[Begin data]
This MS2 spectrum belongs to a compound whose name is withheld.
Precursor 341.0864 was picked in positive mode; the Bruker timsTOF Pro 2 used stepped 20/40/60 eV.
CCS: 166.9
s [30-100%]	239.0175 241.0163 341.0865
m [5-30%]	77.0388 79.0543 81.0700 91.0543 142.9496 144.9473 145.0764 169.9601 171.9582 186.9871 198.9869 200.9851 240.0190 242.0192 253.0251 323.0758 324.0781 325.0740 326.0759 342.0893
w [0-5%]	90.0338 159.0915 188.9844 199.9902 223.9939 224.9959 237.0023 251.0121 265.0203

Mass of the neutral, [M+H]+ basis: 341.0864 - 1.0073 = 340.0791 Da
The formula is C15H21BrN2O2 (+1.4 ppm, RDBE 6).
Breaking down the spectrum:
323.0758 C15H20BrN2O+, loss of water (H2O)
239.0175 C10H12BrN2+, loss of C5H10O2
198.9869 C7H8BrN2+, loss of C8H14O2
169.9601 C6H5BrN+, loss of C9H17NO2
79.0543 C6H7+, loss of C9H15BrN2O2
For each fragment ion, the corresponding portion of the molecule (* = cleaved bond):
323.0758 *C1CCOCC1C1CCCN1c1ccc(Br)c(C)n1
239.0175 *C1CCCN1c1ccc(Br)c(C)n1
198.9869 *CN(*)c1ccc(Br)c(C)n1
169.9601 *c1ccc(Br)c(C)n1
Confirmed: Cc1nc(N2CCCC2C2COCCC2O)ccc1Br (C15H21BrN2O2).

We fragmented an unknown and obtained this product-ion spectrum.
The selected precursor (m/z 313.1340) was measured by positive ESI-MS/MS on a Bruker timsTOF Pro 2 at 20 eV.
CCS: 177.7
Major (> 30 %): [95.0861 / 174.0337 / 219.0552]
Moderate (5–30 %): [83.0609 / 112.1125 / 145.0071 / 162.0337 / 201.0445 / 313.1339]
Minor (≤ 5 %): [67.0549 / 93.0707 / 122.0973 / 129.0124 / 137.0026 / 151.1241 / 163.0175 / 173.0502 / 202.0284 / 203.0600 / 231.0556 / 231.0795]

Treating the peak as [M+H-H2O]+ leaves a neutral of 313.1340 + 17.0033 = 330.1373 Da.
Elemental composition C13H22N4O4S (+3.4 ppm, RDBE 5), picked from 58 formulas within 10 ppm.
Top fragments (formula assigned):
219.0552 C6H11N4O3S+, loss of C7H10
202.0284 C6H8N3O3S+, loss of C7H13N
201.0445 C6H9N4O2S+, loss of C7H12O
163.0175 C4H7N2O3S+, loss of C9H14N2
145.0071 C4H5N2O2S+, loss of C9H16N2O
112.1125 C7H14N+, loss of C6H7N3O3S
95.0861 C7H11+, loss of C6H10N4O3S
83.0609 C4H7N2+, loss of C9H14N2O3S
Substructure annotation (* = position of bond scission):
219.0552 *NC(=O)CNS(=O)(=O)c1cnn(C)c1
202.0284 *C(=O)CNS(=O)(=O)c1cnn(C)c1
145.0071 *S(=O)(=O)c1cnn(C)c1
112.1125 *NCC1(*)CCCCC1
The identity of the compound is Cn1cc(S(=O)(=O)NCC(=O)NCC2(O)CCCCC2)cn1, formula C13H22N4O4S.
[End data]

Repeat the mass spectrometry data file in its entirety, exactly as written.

This MS2 spectrum belongs to a compound whose name is withheld.
Precursor 341.0864 was picked in positive mode; the Bruker timsTOF Pro 2 used stepped 20/40/60 eV.
CCS: 166.9
s [30-100%]	239.0175 241.0163 341.0865
m [5-30%]	77.0388 79.0543 81.0700 91.0543 142.9496 144.9473 145.0764 169.9601 171.9582 186.9871 198.9869 200.9851 240.0190 242.0192 253.0251 323.0758 324.0781 325.0740 326.0759 342.0893
w [0-5%]	90.0338 159.0915 188.9844 199.9902 223.9939 224.9959 237.0023 251.0121 265.0203

Mass of the neutral, [M+H]+ basis: 341.0864 - 1.0073 = 340.0791 Da
The formula is C15H21BrN2O2 (+1.4 ppm, RDBE 6).
Breaking down the spectrum:
323.0758 C15H20BrN2O+, loss of water (H2O)
239.0175 C10H12BrN2+, loss of C5H10O2
198.9869 C7H8BrN2+, loss of C8H14O2
169.9601 C6H5BrN+, loss of C9H17NO2
79.0543 C6H7+, loss of C9H15BrN2O2
For each fragment ion, the corresponding portion of the molecule (* = cleaved bond):
323.0758 *C1CCOCC1C1CCCN1c1ccc(Br)c(C)n1
239.0175 *C1CCCN1c1ccc(Br)c(C)n1
198.9869 *CN(*)c1ccc(Br)c(C)n1
169.9601 *c1ccc(Br)c(C)n1
Confirmed: Cc1nc(N2CCCC2C2COCCC2O)ccc1Br (C15H21BrN2O2).

We fragmented an unknown and obtained this product-ion spectrum.
The selected precursor (m/z 313.1340) was measured by positive ESI-MS/MS on a Bruker timsTOF Pro 2 at 20 eV.
CCS: 177.7
Major (> 30 %): [95.0861 / 174.0337 / 219.0552]
Moderate (5–30 %): [83.0609 / 112.1125 / 145.0071 / 162.0337 / 201.0445 / 313.1339]
Minor (≤ 5 %): [67.0549 / 93.0707 / 122.0973 / 129.0124 / 137.0026 / 151.1241 / 163.0175 / 173.0502 / 202.0284 / 203.0600 / 231.0556 / 231.0795]

Treating the peak as [M+H-H2O]+ leaves a neutral of 313.1340 + 17.0033 = 330.1373 Da.
Elemental composition C13H22N4O4S (+3.4 ppm, RDBE 5), picked from 58 formulas within 10 ppm.
Top fragments (formula assigned):
219.0552 C6H11N4O3S+, loss of C7H10
202.0284 C6H8N3O3S+, loss of C7H13N
201.0445 C6H9N4O2S+, loss of C7H12O
163.0175 C4H7N2O3S+, loss of C9H14N2
145.0071 C4H5N2O2S+, loss of C9H16N2O
112.1125 C7H14N+, loss of C6H7N3O3S
95.0861 C7H11+, loss of C6H10N4O3S
83.0609 C4H7N2+, loss of C9H14N2O3S
Substructure annotation (* = position of bond scission):
219.0552 *NC(=O)CNS(=O)(=O)c1cnn(C)c1
202.0284 *C(=O)CNS(=O)(=O)c1cnn(C)c1
145.0071 *S(=O)(=O)c1cnn(C)c1
112.1125 *NCC1(*)CCCCC1
The identity of the compound is Cn1cc(S(=O)(=O)NCC(=O)NCC2(O)CCCCC2)cn1, formula C13H22N4O4S.